French-Japanese allies Renault and Nissan (s NSANY), and German automaker Daimler AG (s DAI), have a deal in the works to cooperate on development of hybrid and electric vehicle tech, and to share platforms for small cars. And according to multiple reports today, the trio will announce a final agreement on the long discussed tie-up as early as Wednesday.
Given the Renault-Nissan Alliance’s aggressive investments in the electric vehicle and battery market (they’re aiming for nothing less than domination of the global EV market), combined with Daimler’s engineering expertise and investments in electric car startup Tesla Motors and battery maker Evonik, how might a Renault-Nissan-Daimler alliance shape the nascent market for plug-in vehicles?
As the Wall Street Journal explains, the expected tie-up would give Daimler access to Renault and Nissan’s “fuel-efficient, low-emission small engines; small-car platforms; and Renault’s expertise in electric power trains and cost cutting,” while the French-Japanese pair could gain “access to Daimler’s hybrid-engine technology and electronics and quality expertise.
One of the most significant effects may be in helping to reduce costs. As Renault-Nissan chief Carlos Ghosn put it to reporters at this year’s Geneva Motor Show, “The name of the game is scale and co-investments and sharing technologies.”
Automakers are looking to cut costs far and wide following the industry’s downturn. But it’s particularly important for the success of plug-in vehicles. Pricing for the earliest models of these cars is coming in at the high end for mass market vehicles — a challenge for mainstream adoption. Nissan has priced its LEAF electric sedan at about $33,000 — less than $5,000 above the price of the average car sold in the U.S. — but models like the Chevy Volt from GM (s GM), Model S from Tesla, for example, will carry sticker prices of $40,000 and up. Despite government incentives designed to help bring these cars within reach for a larger portion of consumers, costs will likely have to come down in order for them to grab a significant share of the mainstream market.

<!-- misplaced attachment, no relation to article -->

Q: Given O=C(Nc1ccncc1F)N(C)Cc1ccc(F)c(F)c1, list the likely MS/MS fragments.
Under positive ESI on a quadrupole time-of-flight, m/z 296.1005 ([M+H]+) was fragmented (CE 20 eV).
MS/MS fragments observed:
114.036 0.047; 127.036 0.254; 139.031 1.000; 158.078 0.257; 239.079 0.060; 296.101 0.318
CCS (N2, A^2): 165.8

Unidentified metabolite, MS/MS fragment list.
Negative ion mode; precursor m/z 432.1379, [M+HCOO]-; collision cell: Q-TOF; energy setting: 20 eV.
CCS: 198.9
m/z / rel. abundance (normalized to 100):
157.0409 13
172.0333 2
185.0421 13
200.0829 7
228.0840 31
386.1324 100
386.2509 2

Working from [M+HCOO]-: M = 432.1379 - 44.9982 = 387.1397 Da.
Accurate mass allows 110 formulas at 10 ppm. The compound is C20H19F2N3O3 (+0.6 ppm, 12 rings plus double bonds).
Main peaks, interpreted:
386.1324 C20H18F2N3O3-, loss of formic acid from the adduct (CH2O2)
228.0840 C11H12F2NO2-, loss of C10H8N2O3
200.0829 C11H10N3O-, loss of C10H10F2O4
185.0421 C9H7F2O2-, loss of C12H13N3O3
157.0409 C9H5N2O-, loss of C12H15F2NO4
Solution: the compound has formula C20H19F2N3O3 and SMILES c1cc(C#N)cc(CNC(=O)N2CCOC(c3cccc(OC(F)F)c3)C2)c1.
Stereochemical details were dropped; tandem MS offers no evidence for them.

While Daimler has previously touted its registration of more than 600 patents related to battery-powered vehicles over the last three decades, the company has over the last year or two shown a heightened sense of urgency when it comes to carving out a piece of the nascent plug-in vehicle and battery market — a potentially multibillion-dollar opportunity by the company’s estimates.
The German automaker has set up joint ventures with Evonik Industries to produce lithium-ion battery cells and packs, and last spring took a 10 percent stake in electric carmaker Tesla Motors (Daimler later sold a portion of its stake to Abu Dhabi’s Aabar Investments). In addition, Daimler has picked Tesla to supply up to 1,400 battery packs and chargers to support a trial of electric Smart Fortwo models in Europe.
As Tesla noted in its most recent filing with the SEC (an amendment to its IPO registration), it’s now negotiating agreements for Daimler to provide “access to various parts, automotive support and engineering for the Model S,” and is in talks with Daimler “regarding various other areas of strategic cooperation.” However, it’s clear at this point that the startup is hardly a shoe-in to expand its supply deal beyond the 1,400-pack trial.
A big reason for the Tesla deal, Daimler’s Thomas Weber (who is responsible for group research and Mercedes cars development) said last spring, was to get an electric car on the market as soon as possible, faster than it could with internal development. As Daimler racks up more and larger partners in EV development and manufacturing, from Evonik to BYD and now Renault-Nissan — which is ready to start selling the Nissan LEAF this year — smaller startups like Tesla may have a tougher time getting in on the action.